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Security & privacy

Smart TV security flaws let hackers infect your entire home network

Having a “smart-home” is one of the many benefits to come from modern technology. This, of course, is when your everyday appliances connect to the internet and give you more information and control than imaginable. You can even control these amazing Internet of things (IoT) items with your virtual assistant of choice.

Some of the more popular IoT gadgets are smart TVs. They have undoubtedly changed the way many of us watch television. However, if you own a smart TV, there is a new security risk that you need to know about.

Why your smart TV could be putting your security at risk

Researchers are warning smart TV owners about a new proof of concept hack that could jeopardize your security. Rafael Scheel demonstrated how the hack works at a recent European cyber security seminar. The scariest thing about the hack is the scammer wouldn’t even need physical access to your television.

To gain access to your TV, all the criminal needs is a low-cost transmitter. The scammer would send a terrestrial radio signal that could be picked up by any smart TV in the area. This malicious signal would give the cybercriminal complete control over any television that picked it up.

Scheel tested the hack on Samsung smart TVs that have known security vulnerabilities in the web browsers that run in the background. The malicious signal allowed the hacker to gain privileged root access to the televisions. Although this was only tested on Samsung models, other brands that have similar flaws would most likely be vulnerable to this hacking technique as well.

Once the hacker has access to the TV they can cause harm in many ways. The hacker could spy on the victim through the television’s camera and microphone. They could also attack other gadgets connected to the home Wi-Fi network, putting personal data and credentials at risk.

How to protect your privacy

Luckily, this hack is only a proof of concept at this point and isn’t currently being used in the U.S. However, this does point out that Internet-of-Things (IoT) gadgets come with a certain amount of risk.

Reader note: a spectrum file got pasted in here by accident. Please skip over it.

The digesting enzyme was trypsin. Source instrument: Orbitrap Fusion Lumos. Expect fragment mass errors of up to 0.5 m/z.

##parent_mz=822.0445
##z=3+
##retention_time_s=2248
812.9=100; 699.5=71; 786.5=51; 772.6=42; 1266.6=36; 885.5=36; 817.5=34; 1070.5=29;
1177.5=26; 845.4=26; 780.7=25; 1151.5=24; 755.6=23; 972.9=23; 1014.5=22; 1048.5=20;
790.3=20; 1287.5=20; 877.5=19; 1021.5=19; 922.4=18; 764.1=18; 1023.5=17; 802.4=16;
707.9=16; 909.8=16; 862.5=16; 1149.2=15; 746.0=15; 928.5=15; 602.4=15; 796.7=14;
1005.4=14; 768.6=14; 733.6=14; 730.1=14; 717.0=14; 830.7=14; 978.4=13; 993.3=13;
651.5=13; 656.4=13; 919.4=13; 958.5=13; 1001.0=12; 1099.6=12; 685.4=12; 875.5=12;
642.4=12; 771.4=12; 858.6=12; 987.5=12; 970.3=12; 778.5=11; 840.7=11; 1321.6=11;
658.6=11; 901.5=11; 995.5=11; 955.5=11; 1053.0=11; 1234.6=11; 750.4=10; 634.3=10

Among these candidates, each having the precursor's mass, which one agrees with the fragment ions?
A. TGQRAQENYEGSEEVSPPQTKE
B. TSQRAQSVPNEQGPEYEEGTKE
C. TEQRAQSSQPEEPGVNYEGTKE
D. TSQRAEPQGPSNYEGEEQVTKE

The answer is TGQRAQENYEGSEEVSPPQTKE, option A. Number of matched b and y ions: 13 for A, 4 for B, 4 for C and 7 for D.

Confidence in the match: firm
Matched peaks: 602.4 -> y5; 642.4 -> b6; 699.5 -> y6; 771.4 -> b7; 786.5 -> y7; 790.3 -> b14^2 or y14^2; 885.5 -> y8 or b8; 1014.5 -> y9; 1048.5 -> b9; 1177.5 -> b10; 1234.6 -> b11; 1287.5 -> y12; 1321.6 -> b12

Since IoT appliance infections typically reside on temporary memory, the first thing you have to do is reboot the device to clear out the malware.

Next, you need to secure your router. If you’re not sure where to start, click here for one thing your router needs to keep hackers out, and here for an easy way to find and change your router’s password.

There are also several routers that are now out of date or plagued with security problems. Is your router one of them? Click here to see the full list and find out.

Beyond that, you need to be smart with your web-connected devices. The steps it takes to secure these devices varies from product to product, so it’s a good idea to reach out to each of the manufacturers – but, here’s a general place to get started.

Also, check for firmware updates. It’s important to keep your firmware always up to date. If your gadget does not automatically fetch firmware updates, make sure to manually check at least every three months.

Finally, when dealing with smart TVs, there are already built-in privacy concerns. Certain models keep tabs on their owners in uncomfortable ways, and there’s really no good reason for this kind of shifty behavior. Click here to learn how to turn this tracking feature off on the top TV brands.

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